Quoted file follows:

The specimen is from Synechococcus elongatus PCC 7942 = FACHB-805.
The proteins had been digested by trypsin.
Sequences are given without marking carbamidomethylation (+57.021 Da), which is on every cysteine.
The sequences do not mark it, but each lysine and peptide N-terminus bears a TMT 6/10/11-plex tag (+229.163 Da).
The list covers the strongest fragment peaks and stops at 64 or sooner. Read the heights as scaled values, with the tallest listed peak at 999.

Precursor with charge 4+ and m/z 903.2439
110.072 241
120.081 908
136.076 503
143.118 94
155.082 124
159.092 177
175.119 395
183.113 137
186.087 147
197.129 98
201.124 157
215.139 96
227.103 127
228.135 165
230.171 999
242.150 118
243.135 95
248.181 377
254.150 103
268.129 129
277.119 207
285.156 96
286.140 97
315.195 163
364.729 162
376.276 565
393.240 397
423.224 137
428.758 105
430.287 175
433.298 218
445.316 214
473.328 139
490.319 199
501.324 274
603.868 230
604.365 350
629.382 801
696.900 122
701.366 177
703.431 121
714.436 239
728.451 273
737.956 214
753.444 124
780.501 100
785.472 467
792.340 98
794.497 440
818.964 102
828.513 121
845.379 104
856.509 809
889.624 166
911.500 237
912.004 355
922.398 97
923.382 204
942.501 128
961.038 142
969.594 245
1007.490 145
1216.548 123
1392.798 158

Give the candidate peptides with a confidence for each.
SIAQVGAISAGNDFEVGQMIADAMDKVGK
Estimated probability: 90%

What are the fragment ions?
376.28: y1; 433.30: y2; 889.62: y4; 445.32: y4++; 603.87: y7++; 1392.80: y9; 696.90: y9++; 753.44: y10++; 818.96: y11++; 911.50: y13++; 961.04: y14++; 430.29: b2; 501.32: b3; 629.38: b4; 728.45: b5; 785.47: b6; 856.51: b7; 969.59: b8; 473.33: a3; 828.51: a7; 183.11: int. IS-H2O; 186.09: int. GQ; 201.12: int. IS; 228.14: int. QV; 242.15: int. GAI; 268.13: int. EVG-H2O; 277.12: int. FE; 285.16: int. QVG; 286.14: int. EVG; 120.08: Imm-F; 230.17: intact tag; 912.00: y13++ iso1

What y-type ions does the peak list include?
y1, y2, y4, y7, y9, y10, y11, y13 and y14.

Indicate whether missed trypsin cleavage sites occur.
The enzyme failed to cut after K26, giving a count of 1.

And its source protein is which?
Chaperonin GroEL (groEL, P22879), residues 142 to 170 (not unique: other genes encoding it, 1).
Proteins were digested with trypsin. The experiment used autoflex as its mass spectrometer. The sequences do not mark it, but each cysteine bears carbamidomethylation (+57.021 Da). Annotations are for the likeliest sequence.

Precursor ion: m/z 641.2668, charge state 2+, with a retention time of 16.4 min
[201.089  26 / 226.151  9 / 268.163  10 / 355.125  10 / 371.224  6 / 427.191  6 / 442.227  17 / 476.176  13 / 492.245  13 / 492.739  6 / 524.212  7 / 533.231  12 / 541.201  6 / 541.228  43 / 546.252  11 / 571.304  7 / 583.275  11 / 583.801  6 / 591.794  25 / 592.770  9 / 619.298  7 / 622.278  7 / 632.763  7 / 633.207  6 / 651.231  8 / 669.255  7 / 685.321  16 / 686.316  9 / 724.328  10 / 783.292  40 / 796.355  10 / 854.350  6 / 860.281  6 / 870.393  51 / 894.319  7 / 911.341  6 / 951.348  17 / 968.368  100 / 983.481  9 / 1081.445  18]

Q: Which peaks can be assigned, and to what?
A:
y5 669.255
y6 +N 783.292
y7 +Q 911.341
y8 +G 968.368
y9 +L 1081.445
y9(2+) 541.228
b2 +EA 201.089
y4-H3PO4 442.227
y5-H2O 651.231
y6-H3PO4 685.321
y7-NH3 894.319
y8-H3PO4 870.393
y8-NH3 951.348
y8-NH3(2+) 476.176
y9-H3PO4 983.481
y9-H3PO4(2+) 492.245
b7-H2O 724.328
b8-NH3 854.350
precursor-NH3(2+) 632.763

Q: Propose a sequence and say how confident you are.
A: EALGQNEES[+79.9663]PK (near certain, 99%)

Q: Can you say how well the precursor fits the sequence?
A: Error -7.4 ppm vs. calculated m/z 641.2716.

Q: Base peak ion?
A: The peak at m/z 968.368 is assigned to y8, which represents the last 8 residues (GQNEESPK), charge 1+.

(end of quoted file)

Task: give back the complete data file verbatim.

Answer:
The specimen is from Synechococcus elongatus PCC 7942 = FACHB-805.
The proteins had been digested by trypsin.
Sequences are given without marking carbamidomethylation (+57.021 Da), which is on every cysteine.
The sequences do not mark it, but each lysine and peptide N-terminus bears a TMT 6/10/11-plex tag (+229.163 Da).
The list covers the strongest fragment peaks and stops at 64 or sooner. Read the heights as scaled values, with the tallest listed peak at 999.

Precursor with charge 4+ and m/z 903.2439
110.072 241
120.081 908
136.076 503
143.118 94
155.082 124
159.092 177
175.119 395
183.113 137
186.087 147
197.129 98
201.124 157
215.139 96
227.103 127
228.135 165
230.171 999
242.150 118
243.135 95
248.181 377
254.150 103
268.129 129
277.119 207
285.156 96
286.140 97
315.195 163
364.729 162
376.276 565
393.240 397
423.224 137
428.758 105
430.287 175
433.298 218
445.316 214
473.328 139
490.319 199
501.324 274
603.868 230
604.365 350
629.382 801
696.900 122
701.366 177
703.431 121
714.436 239
728.451 273
737.956 214
753.444 124
780.501 100
785.472 467
792.340 98
794.497 440
818.964 102
828.513 121
845.379 104
856.509 809
889.624 166
911.500 237
912.004 355
922.398 97
923.382 204
942.501 128
961.038 142
969.594 245
1007.490 145
1216.548 123
1392.798 158

Give the candidate peptides with a confidence for each.
SIAQVGAISAGNDFEVGQMIADAMDKVGK
Estimated probability: 90%

What are the fragment ions?
376.28: y1; 433.30: y2; 889.62: y4; 445.32: y4++; 603.87: y7++; 1392.80: y9; 696.90: y9++; 753.44: y10++; 818.96: y11++; 911.50: y13++; 961.04: y14++; 430.29: b2; 501.32: b3; 629.38: b4; 728.45: b5; 785.47: b6; 856.51: b7; 969.59: b8; 473.33: a3; 828.51: a7; 183.11: int. IS-H2O; 186.09: int. GQ; 201.12: int. IS; 228.14: int. QV; 242.15: int. GAI; 268.13: int. EVG-H2O; 277.12: int. FE; 285.16: int. QVG; 286.14: int. EVG; 120.08: Imm-F; 230.17: intact tag; 912.00: y13++ iso1

What y-type ions does the peak list include?
y1, y2, y4, y7, y9, y10, y11, y13 and y14.

Indicate whether missed trypsin cleavage sites occur.
The enzyme failed to cut after K26, giving a count of 1.

And its source protein is which?
Chaperonin GroEL (groEL, P22879), residues 142 to 170 (not unique: other genes encoding it, 1).
Proteins were digested with trypsin. The experiment used autoflex as its mass spectrometer. The sequences do not mark it, but each cysteine bears carbamidomethylation (+57.021 Da). Annotations are for the likeliest sequence.

Precursor ion: m/z 641.2668, charge state 2+, with a retention time of 16.4 min
[201.089  26 / 226.151  9 / 268.163  10 / 355.125  10 / 371.224  6 / 427.191  6 / 442.227  17 / 476.176  13 / 492.245  13 / 492.739  6 / 524.212  7 / 533.231  12 / 541.201  6 / 541.228  43 / 546.252  11 / 571.304  7 / 583.275  11 / 583.801  6 / 591.794  25 / 592.770  9 / 619.298  7 / 622.278  7 / 632.763  7 / 633.207  6 / 651.231  8 / 669.255  7 / 685.321  16 / 686.316  9 / 724.328  10 / 783.292  40 / 796.355  10 / 854.350  6 / 860.281  6 / 870.393  51 / 894.319  7 / 911.341  6 / 951.348  17 / 968.368  100 / 983.481  9 / 1081.445  18]

Q: Which peaks can be assigned, and to what?
A:
y5 669.255
y6 +N 783.292
y7 +Q 911.341
y8 +G 968.368
y9 +L 1081.445
y9(2+) 541.228
b2 +EA 201.089
y4-H3PO4 442.227
y5-H2O 651.231
y6-H3PO4 685.321
y7-NH3 894.319
y8-H3PO4 870.393
y8-NH3 951.348
y8-NH3(2+) 476.176
y9-H3PO4 983.481
y9-H3PO4(2+) 492.245
b7-H2O 724.328
b8-NH3 854.350
precursor-NH3(2+) 632.763

Q: Propose a sequence and say how confident you are.
A: EALGQNEES[+79.9663]PK (near certain, 99%)

Q: Can you say how well the precursor fits the sequence?
A: Error -7.4 ppm vs. calculated m/z 641.2716.

Q: Base peak ion?
A: The peak at m/z 968.368 is assigned to y8, which represents the last 8 residues (GQNEESPK), charge 1+.